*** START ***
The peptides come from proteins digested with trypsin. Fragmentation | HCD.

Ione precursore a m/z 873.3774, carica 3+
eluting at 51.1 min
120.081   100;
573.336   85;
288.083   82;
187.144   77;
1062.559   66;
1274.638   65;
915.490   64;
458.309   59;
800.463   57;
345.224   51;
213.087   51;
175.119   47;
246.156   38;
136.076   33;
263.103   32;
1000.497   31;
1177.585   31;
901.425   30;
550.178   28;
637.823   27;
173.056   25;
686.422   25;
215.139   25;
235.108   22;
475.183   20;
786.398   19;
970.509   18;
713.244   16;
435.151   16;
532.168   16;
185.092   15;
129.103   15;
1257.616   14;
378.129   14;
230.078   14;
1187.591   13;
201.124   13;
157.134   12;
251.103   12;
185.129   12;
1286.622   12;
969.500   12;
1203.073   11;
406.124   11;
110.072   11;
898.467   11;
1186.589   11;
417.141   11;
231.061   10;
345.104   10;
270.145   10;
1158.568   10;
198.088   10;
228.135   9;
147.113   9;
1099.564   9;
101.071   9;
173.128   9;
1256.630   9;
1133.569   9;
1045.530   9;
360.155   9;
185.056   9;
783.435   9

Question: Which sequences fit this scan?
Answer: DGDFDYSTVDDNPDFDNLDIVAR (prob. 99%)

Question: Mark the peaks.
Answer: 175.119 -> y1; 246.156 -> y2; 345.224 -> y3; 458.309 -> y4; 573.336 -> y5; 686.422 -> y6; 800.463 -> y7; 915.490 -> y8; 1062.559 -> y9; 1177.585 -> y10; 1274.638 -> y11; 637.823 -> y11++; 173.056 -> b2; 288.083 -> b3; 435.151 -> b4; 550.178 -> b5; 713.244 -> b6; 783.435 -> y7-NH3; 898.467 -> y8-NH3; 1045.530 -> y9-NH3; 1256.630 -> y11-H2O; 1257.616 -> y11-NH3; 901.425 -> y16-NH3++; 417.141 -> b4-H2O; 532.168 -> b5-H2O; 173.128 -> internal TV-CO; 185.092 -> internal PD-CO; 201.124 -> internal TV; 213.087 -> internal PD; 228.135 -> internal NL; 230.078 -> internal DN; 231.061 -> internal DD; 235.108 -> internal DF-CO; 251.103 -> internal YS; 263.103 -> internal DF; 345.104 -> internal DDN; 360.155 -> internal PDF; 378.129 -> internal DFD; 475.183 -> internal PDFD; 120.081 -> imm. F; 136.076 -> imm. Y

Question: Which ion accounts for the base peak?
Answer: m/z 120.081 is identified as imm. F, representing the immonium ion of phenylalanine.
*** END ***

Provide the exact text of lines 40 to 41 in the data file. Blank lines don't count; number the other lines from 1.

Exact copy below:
201.124   13;
157.134   12;